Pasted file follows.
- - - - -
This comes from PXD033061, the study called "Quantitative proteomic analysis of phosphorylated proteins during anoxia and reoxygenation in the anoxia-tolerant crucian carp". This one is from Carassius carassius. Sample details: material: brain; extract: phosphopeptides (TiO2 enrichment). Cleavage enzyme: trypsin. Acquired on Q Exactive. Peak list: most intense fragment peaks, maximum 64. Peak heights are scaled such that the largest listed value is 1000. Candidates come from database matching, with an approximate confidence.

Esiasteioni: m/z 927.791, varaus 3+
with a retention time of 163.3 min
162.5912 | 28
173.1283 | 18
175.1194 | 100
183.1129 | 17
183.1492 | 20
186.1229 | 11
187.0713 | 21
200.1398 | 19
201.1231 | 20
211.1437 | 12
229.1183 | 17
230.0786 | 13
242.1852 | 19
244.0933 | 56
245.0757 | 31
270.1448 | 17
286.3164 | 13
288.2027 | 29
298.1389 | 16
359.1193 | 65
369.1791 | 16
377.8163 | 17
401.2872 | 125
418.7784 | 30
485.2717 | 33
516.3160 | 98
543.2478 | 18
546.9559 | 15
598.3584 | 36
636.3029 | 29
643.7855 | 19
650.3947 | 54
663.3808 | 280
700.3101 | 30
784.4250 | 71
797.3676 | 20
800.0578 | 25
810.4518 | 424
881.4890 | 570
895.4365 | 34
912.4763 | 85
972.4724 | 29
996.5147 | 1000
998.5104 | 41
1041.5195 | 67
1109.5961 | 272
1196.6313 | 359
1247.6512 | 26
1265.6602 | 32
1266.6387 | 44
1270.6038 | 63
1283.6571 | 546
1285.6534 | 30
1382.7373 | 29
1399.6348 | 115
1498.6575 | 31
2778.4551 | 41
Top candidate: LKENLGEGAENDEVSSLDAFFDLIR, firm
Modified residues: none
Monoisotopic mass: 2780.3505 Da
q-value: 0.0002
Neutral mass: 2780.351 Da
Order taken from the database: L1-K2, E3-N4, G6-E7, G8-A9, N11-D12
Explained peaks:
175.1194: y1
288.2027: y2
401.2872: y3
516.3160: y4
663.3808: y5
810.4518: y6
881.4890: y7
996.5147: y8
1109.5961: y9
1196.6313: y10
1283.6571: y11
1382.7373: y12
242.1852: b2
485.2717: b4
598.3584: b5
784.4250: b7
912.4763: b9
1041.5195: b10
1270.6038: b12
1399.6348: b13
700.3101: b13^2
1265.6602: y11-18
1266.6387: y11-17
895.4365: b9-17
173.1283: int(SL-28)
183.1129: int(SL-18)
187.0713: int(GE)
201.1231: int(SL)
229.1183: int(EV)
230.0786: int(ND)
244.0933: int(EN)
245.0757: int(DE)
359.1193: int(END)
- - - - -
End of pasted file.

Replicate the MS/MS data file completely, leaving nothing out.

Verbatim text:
This comes from PXD033061, the study called "Quantitative proteomic analysis of phosphorylated proteins during anoxia and reoxygenation in the anoxia-tolerant crucian carp". This one is from Carassius carassius. Sample details: material: brain; extract: phosphopeptides (TiO2 enrichment). Cleavage enzyme: trypsin. Acquired on Q Exactive. Peak list: most intense fragment peaks, maximum 64. Peak heights are scaled such that the largest listed value is 1000. Candidates come from database matching, with an approximate confidence.

Esiasteioni: m/z 927.791, varaus 3+
with a retention time of 163.3 min
162.5912 | 28
173.1283 | 18
175.1194 | 100
183.1129 | 17
183.1492 | 20
186.1229 | 11
187.0713 | 21
200.1398 | 19
201.1231 | 20
211.1437 | 12
229.1183 | 17
230.0786 | 13
242.1852 | 19
244.0933 | 56
245.0757 | 31
270.1448 | 17
286.3164 | 13
288.2027 | 29
298.1389 | 16
359.1193 | 65
369.1791 | 16
377.8163 | 17
401.2872 | 125
418.7784 | 30
485.2717 | 33
516.3160 | 98
543.2478 | 18
546.9559 | 15
598.3584 | 36
636.3029 | 29
643.7855 | 19
650.3947 | 54
663.3808 | 280
700.3101 | 30
784.4250 | 71
797.3676 | 20
800.0578 | 25
810.4518 | 424
881.4890 | 570
895.4365 | 34
912.4763 | 85
972.4724 | 29
996.5147 | 1000
998.5104 | 41
1041.5195 | 67
1109.5961 | 272
1196.6313 | 359
1247.6512 | 26
1265.6602 | 32
1266.6387 | 44
1270.6038 | 63
1283.6571 | 546
1285.6534 | 30
1382.7373 | 29
1399.6348 | 115
1498.6575 | 31
2778.4551 | 41
Top candidate: LKENLGEGAENDEVSSLDAFFDLIR, firm
Modified residues: none
Monoisotopic mass: 2780.3505 Da
q-value: 0.0002
Neutral mass: 2780.351 Da
Order taken from the database: L1-K2, E3-N4, G6-E7, G8-A9, N11-D12
Explained peaks:
175.1194: y1
288.2027: y2
401.2872: y3
516.3160: y4
663.3808: y5
810.4518: y6
881.4890: y7
996.5147: y8
1109.5961: y9
1196.6313: y10
1283.6571: y11
1382.7373: y12
242.1852: b2
485.2717: b4
598.3584: b5
784.4250: b7
912.4763: b9
1041.5195: b10
1270.6038: b12
1399.6348: b13
700.3101: b13^2
1265.6602: y11-18
1266.6387: y11-17
895.4365: b9-17
173.1283: int(SL-28)
183.1129: int(SL-18)
187.0713: int(GE)
201.1231: int(SL)
229.1183: int(EV)
230.0786: int(ND)
244.0933: int(EN)
245.0757: int(DE)
359.1193: int(END)